Innovative prefab housing makes its debut in HK

This article first appeared in City & Country, The Edge Malaysia Weekly, on December 28, 2020 - January 10, 2021.
The 17-storey InnoCell has a GDV of HK$800 million (Photo by HKSTP)

The 17-storey InnoCell has a GDV of HK$800 million (Photo by HKSTP)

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Ever considered living in a container home? Perhaps it might not spark interest for most people, but if they see these prefabricated — or prefab — homes, that view might change. Interest in prefabricated homes has picked up pace as people are adapting to different housing styles. Containers are being turned into something durable and versatile, which can then be converted into a tiny home or backyard office, or stacked like Lego blocks.

This is exactly what Hong Kong Science and Technology Parks Corporation (HKSTP) is aiming for. It is developing a prefabricated housing project called InnoCell, which is expected to provide 500 bed spaces early next year. The project was awarded second place in the Housing and Institutional (Concept) category in the Rethinking The Future Awards 2020.

Established in May 2001, HKSTP is a public corporation dedicated to building a vibrant innovation and technology ecosystem to connect stakeholders, facilitate collaboration and catalyse innovations to deliver social and economic benefits to Hong Kong and the region.

The corporation manages facilities and provides value-added services for the technology and R&D sector in Hong Kong. These facilities include Hong Kong Science Park (for technology companies), InnoCentre (for design enterprises) and three industrial estates in Tai Po, Tseung Kwan O and Yuen Long (for skill-intensive business sectors).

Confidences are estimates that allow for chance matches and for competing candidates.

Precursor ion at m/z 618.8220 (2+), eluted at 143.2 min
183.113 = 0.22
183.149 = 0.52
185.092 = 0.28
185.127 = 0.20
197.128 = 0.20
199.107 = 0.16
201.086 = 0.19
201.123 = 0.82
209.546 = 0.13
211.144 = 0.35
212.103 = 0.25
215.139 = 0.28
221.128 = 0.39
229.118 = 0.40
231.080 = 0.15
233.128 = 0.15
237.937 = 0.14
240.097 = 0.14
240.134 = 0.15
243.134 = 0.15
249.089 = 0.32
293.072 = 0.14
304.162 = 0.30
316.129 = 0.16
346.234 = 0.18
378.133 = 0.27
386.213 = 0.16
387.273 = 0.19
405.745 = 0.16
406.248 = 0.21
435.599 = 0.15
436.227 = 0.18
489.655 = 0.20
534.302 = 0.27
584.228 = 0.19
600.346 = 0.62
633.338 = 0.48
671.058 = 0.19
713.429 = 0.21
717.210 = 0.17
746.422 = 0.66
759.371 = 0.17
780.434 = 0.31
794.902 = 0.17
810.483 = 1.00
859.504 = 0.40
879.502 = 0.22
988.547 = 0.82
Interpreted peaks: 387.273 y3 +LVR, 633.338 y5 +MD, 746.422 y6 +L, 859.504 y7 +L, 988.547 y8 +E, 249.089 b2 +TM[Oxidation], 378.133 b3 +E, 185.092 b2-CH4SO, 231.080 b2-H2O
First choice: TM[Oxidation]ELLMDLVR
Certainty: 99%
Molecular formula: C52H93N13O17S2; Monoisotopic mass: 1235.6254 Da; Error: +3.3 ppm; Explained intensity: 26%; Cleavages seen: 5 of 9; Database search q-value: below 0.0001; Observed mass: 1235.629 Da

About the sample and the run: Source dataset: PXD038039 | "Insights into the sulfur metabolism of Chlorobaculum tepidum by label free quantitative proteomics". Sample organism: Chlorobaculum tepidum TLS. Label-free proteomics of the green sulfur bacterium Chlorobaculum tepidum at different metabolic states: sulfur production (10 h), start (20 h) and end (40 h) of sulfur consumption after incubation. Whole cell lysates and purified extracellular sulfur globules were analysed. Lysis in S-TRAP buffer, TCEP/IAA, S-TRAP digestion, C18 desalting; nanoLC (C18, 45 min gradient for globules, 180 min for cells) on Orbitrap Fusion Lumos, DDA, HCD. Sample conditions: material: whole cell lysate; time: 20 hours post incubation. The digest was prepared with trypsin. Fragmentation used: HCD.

InnoCell

HKSTP chief project development officer Simon Wong says InnoCell is a residential project serving as part of the supporting facilities of HKSTP, which aims to provide short- to medium-term accommodation and working space for select talent and incubatees locally and internationally. “By attracting talent to Hong Kong and encouraging technological innovations, the city will be able to move to the next stage of economic development,” he says.

Designed by international architecture and interior design firm Leigh & Orange Ltd, InnoCell is located on a 0.73-acre parcel adjacent to the southeast entrance of HKSTP in Pak Shek Kok, Tai Po, Hong Kong.

The 17-storey building, which has a gross development value of HK$800 million (RM418 million), will offer solo studios and twin studios with built-ups of 248 sq ft each, as well as suites with built-ups of 497 sq ft each.

The project is expected to be completed by the end of this year and will be ready for occupation early next year. The rent will be about 60% of the market rent of similar properties in the surrounding area, with rental options of one month to a year.

InnoCell is strategically located, Wong says. “It is easily accessible via Tolo Highway, a major expressway that forms part of the New Territories Circular Road that connects the new towns of Sha Tin and Tai Po in the eastern New Territories.”